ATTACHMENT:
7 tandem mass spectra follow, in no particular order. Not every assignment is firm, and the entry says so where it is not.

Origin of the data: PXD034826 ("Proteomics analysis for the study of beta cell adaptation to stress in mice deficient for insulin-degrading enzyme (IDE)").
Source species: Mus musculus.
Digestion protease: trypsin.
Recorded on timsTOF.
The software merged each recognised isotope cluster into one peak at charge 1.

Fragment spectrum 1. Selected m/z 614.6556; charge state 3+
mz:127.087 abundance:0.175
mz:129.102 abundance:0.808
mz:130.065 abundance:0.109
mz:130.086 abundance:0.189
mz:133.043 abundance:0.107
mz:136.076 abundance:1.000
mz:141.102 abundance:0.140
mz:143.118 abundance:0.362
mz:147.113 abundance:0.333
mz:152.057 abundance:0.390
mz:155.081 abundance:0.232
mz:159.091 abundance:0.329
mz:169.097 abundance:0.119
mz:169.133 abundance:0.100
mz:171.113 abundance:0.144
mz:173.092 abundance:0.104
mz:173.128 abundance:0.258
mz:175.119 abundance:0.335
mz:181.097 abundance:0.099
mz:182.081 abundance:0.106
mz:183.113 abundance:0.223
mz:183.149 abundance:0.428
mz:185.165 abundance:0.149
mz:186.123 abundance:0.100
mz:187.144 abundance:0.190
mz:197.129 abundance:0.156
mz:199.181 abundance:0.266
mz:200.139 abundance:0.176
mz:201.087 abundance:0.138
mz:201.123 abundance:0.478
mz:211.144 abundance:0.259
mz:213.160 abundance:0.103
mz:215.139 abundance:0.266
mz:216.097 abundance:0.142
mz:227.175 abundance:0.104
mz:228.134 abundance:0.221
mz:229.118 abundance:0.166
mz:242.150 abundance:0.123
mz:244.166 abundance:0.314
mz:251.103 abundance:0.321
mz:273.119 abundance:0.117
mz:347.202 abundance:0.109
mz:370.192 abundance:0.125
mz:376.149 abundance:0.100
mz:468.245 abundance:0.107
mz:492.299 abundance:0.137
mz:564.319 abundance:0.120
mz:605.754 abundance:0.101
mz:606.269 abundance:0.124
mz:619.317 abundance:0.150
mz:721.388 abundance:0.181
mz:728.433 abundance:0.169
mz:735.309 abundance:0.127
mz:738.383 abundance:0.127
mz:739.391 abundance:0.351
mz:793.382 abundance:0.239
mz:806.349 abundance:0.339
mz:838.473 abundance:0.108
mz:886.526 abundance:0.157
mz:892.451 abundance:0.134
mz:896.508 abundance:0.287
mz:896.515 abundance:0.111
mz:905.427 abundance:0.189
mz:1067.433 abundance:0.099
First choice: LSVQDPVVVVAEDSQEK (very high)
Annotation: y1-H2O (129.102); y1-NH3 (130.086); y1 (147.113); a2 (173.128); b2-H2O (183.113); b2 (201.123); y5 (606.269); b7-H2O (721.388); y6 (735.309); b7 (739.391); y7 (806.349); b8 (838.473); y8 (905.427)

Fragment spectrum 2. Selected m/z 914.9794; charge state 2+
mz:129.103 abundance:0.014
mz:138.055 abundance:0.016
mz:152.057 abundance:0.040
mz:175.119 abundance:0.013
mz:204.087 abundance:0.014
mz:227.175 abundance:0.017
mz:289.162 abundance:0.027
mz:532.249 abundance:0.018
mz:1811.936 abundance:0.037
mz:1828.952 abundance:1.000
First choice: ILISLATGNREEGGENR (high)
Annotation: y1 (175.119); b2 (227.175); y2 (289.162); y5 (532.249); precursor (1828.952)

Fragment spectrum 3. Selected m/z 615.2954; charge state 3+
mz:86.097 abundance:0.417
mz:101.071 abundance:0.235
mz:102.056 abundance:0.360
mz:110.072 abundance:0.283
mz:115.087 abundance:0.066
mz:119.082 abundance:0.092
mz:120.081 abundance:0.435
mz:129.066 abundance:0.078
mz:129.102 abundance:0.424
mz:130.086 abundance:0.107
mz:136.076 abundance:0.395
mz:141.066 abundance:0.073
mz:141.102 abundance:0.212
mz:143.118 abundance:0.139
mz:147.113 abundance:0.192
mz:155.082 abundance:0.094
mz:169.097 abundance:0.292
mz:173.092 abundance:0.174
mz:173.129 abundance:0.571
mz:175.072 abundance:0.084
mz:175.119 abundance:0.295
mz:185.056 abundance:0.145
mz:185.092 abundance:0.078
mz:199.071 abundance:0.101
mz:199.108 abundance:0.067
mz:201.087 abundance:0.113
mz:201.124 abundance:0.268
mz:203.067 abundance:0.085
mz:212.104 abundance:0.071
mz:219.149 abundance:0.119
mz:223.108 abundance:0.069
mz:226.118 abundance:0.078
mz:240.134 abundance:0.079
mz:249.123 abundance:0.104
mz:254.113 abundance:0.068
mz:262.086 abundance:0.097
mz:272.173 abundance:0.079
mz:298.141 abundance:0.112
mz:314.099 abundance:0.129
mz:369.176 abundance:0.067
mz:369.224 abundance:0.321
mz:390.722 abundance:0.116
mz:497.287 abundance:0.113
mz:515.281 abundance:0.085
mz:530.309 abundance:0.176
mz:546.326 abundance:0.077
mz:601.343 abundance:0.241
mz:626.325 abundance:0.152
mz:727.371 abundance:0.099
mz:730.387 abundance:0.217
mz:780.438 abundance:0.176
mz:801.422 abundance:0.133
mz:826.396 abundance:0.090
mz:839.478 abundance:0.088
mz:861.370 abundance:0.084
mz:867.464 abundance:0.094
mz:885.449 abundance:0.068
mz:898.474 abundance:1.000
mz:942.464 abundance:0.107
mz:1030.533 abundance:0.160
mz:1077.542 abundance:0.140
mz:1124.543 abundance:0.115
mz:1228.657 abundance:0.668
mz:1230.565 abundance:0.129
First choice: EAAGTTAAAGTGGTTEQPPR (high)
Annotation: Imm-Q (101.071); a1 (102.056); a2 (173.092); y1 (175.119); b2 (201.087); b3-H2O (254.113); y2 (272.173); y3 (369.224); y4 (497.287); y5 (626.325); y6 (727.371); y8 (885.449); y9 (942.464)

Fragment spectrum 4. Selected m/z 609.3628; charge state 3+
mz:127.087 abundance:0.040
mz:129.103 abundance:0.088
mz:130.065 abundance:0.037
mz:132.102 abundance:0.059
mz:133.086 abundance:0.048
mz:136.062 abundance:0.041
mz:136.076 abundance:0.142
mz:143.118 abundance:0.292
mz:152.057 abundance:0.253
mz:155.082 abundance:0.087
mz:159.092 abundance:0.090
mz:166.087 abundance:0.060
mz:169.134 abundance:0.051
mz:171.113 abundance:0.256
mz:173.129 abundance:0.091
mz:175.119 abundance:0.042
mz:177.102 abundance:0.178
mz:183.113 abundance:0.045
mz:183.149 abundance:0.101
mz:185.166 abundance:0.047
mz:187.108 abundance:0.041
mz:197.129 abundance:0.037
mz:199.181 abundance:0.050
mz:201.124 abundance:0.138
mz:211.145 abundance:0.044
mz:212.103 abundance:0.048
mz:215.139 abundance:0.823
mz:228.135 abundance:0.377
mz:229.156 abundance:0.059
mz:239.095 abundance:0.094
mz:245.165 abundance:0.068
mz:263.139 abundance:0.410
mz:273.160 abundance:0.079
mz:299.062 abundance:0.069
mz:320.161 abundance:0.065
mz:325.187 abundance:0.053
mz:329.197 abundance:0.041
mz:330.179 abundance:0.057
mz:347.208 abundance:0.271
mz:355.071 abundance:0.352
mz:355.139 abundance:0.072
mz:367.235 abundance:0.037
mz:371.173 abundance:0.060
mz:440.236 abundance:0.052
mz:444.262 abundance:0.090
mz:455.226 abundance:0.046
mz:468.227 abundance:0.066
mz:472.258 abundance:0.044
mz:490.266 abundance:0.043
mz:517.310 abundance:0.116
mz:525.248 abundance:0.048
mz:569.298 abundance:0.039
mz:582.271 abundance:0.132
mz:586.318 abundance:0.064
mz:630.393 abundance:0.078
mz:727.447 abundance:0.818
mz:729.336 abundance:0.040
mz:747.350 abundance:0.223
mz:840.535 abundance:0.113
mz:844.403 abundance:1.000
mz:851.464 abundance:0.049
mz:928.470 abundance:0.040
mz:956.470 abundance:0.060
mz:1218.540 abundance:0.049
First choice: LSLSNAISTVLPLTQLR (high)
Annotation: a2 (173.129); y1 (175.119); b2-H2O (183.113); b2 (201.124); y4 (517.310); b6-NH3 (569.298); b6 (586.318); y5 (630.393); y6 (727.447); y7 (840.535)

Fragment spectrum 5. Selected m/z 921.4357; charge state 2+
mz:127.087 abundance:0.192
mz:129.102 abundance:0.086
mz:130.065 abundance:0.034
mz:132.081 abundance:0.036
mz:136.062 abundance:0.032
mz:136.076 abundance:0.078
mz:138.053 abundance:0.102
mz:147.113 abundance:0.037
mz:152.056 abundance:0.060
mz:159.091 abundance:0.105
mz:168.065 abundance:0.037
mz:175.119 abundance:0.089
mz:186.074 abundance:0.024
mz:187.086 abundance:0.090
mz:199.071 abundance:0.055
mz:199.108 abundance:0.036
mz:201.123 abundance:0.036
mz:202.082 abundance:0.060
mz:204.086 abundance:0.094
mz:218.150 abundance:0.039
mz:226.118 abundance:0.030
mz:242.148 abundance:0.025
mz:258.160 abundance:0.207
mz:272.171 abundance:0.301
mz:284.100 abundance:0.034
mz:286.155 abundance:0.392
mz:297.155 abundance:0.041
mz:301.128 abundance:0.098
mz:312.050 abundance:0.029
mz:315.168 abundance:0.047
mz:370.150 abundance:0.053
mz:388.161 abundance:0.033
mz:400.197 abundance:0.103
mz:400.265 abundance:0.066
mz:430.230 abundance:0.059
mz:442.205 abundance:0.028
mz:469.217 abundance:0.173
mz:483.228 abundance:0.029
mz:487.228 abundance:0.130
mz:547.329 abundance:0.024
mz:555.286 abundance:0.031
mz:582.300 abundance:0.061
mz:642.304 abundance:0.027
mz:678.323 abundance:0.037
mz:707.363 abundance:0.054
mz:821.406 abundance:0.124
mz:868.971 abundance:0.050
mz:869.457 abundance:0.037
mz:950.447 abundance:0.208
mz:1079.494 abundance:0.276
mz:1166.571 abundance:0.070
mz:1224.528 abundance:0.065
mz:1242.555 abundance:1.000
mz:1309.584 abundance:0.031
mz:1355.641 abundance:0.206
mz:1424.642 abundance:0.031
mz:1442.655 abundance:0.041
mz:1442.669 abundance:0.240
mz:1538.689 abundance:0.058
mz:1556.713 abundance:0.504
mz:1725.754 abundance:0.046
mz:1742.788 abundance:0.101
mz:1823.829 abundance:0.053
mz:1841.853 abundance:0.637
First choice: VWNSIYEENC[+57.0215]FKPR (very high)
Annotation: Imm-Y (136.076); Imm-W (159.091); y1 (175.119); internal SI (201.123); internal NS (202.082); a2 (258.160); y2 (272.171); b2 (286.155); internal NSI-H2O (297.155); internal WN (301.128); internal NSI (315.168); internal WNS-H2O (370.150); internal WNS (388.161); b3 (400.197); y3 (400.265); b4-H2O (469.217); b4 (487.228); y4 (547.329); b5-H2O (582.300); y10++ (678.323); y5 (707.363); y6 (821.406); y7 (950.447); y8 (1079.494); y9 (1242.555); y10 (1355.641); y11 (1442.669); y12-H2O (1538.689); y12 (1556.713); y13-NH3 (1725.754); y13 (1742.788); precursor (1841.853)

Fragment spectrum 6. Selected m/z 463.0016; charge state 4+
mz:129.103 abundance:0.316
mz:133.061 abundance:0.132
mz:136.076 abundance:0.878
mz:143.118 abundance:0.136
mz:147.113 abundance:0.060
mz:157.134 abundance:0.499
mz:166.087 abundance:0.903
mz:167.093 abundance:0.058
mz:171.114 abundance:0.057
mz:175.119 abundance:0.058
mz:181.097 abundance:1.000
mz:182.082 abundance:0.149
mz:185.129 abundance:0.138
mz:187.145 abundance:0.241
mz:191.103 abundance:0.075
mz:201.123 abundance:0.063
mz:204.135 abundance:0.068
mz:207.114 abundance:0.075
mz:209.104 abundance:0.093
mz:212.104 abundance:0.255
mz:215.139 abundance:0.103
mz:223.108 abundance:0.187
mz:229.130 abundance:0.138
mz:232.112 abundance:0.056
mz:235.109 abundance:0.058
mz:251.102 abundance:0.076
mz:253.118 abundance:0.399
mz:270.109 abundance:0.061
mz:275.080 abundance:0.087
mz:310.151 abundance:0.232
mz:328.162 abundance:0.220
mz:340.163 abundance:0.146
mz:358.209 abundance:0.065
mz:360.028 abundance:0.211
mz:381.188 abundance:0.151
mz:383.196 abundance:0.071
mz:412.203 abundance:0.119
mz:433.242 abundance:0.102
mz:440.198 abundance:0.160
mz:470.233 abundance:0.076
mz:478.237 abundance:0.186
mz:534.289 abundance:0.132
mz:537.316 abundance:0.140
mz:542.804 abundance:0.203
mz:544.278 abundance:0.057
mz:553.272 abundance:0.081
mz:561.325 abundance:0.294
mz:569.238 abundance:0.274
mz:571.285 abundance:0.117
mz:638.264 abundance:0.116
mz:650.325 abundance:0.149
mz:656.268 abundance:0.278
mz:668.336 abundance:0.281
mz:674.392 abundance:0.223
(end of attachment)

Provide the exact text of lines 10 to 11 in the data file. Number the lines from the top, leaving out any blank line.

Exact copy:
mz:130.065 abundance:0.109
mz:130.086 abundance:0.189